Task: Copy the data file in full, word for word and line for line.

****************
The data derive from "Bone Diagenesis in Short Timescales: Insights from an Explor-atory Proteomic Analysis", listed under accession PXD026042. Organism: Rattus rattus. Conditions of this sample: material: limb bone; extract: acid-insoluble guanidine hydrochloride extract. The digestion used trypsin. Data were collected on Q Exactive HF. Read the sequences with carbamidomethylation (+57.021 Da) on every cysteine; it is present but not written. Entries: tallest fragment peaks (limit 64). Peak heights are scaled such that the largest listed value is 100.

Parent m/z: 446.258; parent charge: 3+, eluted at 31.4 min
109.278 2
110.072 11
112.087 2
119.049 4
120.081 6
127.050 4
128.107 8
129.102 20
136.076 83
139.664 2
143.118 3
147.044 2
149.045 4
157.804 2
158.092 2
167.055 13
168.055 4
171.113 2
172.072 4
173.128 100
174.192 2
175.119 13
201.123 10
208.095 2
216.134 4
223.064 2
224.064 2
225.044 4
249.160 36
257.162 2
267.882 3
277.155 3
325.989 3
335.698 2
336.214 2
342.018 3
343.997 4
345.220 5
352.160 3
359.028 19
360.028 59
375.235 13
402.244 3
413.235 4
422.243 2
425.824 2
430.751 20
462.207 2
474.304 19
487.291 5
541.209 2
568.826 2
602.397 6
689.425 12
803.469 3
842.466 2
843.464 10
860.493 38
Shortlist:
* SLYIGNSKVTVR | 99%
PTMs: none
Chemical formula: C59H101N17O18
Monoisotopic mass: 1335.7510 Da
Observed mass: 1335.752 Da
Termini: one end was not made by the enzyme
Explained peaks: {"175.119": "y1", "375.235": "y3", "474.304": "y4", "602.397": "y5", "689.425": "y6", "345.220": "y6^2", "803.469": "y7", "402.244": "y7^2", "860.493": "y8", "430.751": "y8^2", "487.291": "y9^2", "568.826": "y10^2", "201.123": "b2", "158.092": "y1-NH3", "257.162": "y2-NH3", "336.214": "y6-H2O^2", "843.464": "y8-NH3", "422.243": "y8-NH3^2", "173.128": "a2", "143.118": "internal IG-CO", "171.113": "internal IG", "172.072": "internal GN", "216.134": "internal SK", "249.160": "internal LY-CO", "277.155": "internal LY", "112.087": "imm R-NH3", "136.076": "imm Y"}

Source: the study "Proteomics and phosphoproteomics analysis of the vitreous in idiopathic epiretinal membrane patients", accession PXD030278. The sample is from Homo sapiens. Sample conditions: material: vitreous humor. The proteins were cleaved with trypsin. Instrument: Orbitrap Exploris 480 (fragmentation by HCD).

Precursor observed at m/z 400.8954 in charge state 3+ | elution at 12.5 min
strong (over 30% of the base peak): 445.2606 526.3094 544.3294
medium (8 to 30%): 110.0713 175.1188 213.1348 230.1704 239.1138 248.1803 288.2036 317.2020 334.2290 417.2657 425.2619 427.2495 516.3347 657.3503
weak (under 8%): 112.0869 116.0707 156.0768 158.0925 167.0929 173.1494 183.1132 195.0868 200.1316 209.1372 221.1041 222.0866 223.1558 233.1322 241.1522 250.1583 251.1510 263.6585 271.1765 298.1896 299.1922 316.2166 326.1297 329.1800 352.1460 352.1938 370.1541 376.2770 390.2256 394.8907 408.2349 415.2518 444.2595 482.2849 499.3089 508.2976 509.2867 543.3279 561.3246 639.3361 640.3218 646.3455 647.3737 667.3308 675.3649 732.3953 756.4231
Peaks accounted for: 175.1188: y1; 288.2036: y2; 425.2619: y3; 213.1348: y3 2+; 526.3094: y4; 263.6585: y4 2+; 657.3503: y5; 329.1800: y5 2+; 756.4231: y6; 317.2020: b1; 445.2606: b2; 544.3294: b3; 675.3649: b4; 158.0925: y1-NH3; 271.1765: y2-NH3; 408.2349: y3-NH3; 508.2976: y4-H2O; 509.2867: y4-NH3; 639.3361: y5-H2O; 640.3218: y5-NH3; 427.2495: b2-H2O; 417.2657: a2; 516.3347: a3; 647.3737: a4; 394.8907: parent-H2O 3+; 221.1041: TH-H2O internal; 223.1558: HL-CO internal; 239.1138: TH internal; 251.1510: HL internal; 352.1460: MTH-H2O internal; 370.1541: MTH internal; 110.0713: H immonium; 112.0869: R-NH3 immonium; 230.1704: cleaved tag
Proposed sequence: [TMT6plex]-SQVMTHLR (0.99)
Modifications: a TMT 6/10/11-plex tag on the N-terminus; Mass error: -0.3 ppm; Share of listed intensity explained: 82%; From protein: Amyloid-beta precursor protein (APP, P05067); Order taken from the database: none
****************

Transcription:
The data derive from "Bone Diagenesis in Short Timescales: Insights from an Explor-atory Proteomic Analysis", listed under accession PXD026042. Organism: Rattus rattus. Conditions of this sample: material: limb bone; extract: acid-insoluble guanidine hydrochloride extract. The digestion used trypsin. Data were collected on Q Exactive HF. Read the sequences with carbamidomethylation (+57.021 Da) on every cysteine; it is present but not written. Entries: tallest fragment peaks (limit 64). Peak heights are scaled such that the largest listed value is 100.

Parent m/z: 446.258; parent charge: 3+, eluted at 31.4 min
109.278 2
110.072 11
112.087 2
119.049 4
120.081 6
127.050 4
128.107 8
129.102 20
136.076 83
139.664 2
143.118 3
147.044 2
149.045 4
157.804 2
158.092 2
167.055 13
168.055 4
171.113 2
172.072 4
173.128 100
174.192 2
175.119 13
201.123 10
208.095 2
216.134 4
223.064 2
224.064 2
225.044 4
249.160 36
257.162 2
267.882 3
277.155 3
325.989 3
335.698 2
336.214 2
342.018 3
343.997 4
345.220 5
352.160 3
359.028 19
360.028 59
375.235 13
402.244 3
413.235 4
422.243 2
425.824 2
430.751 20
462.207 2
474.304 19
487.291 5
541.209 2
568.826 2
602.397 6
689.425 12
803.469 3
842.466 2
843.464 10
860.493 38
Shortlist:
* SLYIGNSKVTVR | 99%
PTMs: none
Chemical formula: C59H101N17O18
Monoisotopic mass: 1335.7510 Da
Observed mass: 1335.752 Da
Termini: one end was not made by the enzyme
Explained peaks: {"175.119": "y1", "375.235": "y3", "474.304": "y4", "602.397": "y5", "689.425": "y6", "345.220": "y6^2", "803.469": "y7", "402.244": "y7^2", "860.493": "y8", "430.751": "y8^2", "487.291": "y9^2", "568.826": "y10^2", "201.123": "b2", "158.092": "y1-NH3", "257.162": "y2-NH3", "336.214": "y6-H2O^2", "843.464": "y8-NH3", "422.243": "y8-NH3^2", "173.128": "a2", "143.118": "internal IG-CO", "171.113": "internal IG", "172.072": "internal GN", "216.134": "internal SK", "249.160": "internal LY-CO", "277.155": "internal LY", "112.087": "imm R-NH3", "136.076": "imm Y"}

Source: the study "Proteomics and phosphoproteomics analysis of the vitreous in idiopathic epiretinal membrane patients", accession PXD030278. The sample is from Homo sapiens. Sample conditions: material: vitreous humor. The proteins were cleaved with trypsin. Instrument: Orbitrap Exploris 480 (fragmentation by HCD).

Precursor observed at m/z 400.8954 in charge state 3+ | elution at 12.5 min
strong (over 30% of the base peak): 445.2606 526.3094 544.3294
medium (8 to 30%): 110.0713 175.1188 213.1348 230.1704 239.1138 248.1803 288.2036 317.2020 334.2290 417.2657 425.2619 427.2495 516.3347 657.3503
weak (under 8%): 112.0869 116.0707 156.0768 158.0925 167.0929 173.1494 183.1132 195.0868 200.1316 209.1372 221.1041 222.0866 223.1558 233.1322 241.1522 250.1583 251.1510 263.6585 271.1765 298.1896 299.1922 316.2166 326.1297 329.1800 352.1460 352.1938 370.1541 376.2770 390.2256 394.8907 408.2349 415.2518 444.2595 482.2849 499.3089 508.2976 509.2867 543.3279 561.3246 639.3361 640.3218 646.3455 647.3737 667.3308 675.3649 732.3953 756.4231
Peaks accounted for: 175.1188: y1; 288.2036: y2; 425.2619: y3; 213.1348: y3 2+; 526.3094: y4; 263.6585: y4 2+; 657.3503: y5; 329.1800: y5 2+; 756.4231: y6; 317.2020: b1; 445.2606: b2; 544.3294: b3; 675.3649: b4; 158.0925: y1-NH3; 271.1765: y2-NH3; 408.2349: y3-NH3; 508.2976: y4-H2O; 509.2867: y4-NH3; 639.3361: y5-H2O; 640.3218: y5-NH3; 427.2495: b2-H2O; 417.2657: a2; 516.3347: a3; 647.3737: a4; 394.8907: parent-H2O 3+; 221.1041: TH-H2O internal; 223.1558: HL-CO internal; 239.1138: TH internal; 251.1510: HL internal; 352.1460: MTH-H2O internal; 370.1541: MTH internal; 110.0713: H immonium; 112.0869: R-NH3 immonium; 230.1704: cleaved tag
Proposed sequence: [TMT6plex]-SQVMTHLR (0.99)
Modifications: a TMT 6/10/11-plex tag on the N-terminus; Mass error: -0.3 ppm; Share of listed intensity explained: 82%; From protein: Amyloid-beta precursor protein (APP, P05067); Order taken from the database: none